About the Project
The autoimmune disease Multiple Sclerosis – and its mouse model experimental autoimmune encephalomyelitis – is driven by a population of pathogenic IL-17-producing CD4+ T cells. It is still not fully understood how these cells are triggered, how they move into the central nervous system, and how they attack the host cells of the brain. We are interested in how innate immune cells such as neutrophils, which are present as inflammation sparks in the CNS, influence the development, differentiation and effector function of these T cells.
The research group is located in the University of Edinburgh / MRC Centre for Inflammation Research; a world-class research environment at the interface between biological and medical science, with multidisciplinary groupings focused on inflammation, infection, disease and repair. The Centre is based within the Edinburgh Medical School (ranked in the UK top 5; REF2014) in the outstanding facilities of the Queen’s Medical Research Institute at the site of the Royal Infirmary of Edinburgh hospital, maximising future translational opportunities.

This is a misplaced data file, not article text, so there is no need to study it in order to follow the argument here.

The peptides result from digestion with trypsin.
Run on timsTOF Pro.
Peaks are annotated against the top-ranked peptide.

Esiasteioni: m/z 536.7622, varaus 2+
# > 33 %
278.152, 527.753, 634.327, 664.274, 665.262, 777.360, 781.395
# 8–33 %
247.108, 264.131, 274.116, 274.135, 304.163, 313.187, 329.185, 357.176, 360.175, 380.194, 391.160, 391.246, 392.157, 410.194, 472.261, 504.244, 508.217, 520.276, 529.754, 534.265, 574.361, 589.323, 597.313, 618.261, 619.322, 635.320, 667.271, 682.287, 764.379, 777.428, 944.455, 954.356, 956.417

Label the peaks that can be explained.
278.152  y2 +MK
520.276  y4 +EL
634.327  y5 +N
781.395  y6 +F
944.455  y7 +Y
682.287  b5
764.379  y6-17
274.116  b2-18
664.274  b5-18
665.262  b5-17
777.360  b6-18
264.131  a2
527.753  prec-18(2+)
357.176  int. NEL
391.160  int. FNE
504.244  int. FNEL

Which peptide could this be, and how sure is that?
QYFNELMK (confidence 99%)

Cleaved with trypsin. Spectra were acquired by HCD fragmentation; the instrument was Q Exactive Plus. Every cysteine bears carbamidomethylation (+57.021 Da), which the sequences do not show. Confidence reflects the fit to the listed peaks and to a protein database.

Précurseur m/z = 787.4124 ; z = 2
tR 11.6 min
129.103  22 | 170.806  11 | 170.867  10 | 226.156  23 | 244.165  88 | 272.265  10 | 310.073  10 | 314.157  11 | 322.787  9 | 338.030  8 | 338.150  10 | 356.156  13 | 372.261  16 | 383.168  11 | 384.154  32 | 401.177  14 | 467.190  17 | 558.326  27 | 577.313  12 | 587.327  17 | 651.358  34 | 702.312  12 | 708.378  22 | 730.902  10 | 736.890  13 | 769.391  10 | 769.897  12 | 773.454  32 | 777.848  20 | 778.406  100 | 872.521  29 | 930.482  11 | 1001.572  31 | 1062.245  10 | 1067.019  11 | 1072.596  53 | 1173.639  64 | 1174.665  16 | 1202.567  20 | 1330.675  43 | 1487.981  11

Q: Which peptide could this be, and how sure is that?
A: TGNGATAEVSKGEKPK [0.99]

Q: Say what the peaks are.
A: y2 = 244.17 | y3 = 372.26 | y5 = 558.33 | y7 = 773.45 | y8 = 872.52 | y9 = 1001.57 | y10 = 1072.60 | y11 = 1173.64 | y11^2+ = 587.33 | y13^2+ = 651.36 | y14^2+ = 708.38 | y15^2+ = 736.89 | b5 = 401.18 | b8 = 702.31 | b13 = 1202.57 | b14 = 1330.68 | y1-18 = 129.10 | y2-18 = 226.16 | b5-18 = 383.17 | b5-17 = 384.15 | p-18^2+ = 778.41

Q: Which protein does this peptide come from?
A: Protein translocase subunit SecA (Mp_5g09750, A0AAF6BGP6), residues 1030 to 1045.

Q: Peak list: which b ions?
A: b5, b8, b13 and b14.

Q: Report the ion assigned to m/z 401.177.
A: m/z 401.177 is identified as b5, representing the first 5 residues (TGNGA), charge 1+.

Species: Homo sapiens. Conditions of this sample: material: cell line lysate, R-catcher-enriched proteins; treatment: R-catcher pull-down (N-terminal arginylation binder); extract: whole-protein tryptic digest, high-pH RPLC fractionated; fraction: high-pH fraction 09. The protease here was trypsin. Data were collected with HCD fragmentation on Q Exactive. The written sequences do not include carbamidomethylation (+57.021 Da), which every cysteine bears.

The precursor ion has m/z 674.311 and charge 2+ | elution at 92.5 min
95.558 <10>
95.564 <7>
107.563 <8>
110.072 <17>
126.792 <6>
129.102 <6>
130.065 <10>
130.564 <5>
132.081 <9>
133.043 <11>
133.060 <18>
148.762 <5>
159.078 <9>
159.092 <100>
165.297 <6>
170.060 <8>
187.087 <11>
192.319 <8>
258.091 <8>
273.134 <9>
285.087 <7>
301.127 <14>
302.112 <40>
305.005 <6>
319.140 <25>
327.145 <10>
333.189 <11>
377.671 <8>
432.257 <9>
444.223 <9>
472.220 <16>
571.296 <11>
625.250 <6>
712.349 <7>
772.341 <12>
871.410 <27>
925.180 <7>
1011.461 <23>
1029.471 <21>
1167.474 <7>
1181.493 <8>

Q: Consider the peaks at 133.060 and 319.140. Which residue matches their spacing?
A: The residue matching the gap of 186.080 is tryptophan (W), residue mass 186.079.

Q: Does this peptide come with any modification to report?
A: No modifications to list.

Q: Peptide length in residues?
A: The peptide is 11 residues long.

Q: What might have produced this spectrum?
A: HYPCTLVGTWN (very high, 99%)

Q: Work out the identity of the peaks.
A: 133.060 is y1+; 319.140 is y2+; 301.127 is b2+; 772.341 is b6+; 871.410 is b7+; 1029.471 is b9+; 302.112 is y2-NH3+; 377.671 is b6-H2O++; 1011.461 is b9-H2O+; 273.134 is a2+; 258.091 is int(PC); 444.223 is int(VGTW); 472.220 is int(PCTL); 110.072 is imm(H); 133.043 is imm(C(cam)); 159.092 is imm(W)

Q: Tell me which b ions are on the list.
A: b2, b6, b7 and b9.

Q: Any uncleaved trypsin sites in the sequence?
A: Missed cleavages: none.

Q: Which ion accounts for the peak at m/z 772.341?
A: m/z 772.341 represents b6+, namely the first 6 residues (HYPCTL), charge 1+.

About the project
This PhD will involve use of a) human and mouse cells ex vivo; b) in vivo mouse models of inflammatory disease; and c) patient samples and sections to understand the role of neutrophils in the development, differentiation, activation and effector function of CNS T cells.
Techniques which will be used include: mouse models of experimental autoimmune encephalomyelitis (EAE); cell culture of primary cells and cell lines; multi-colour flow cytometry; ELISA; fluorescence and light microscopy; histological staining; real-time PCR.
The studentship will be awarded competitively. Applicants should hold at least an upper second class degree or equivalent in a relevant discipline (eg immunology, biochemistry, biology). Applicants should submit the following documents to [Email Address Removed]: (i) Personal statement about their research interests and their reasons for applying; and (ii) CV.
Informal enquiries can be sent via email to Emily.Findlay@ed.ac.uk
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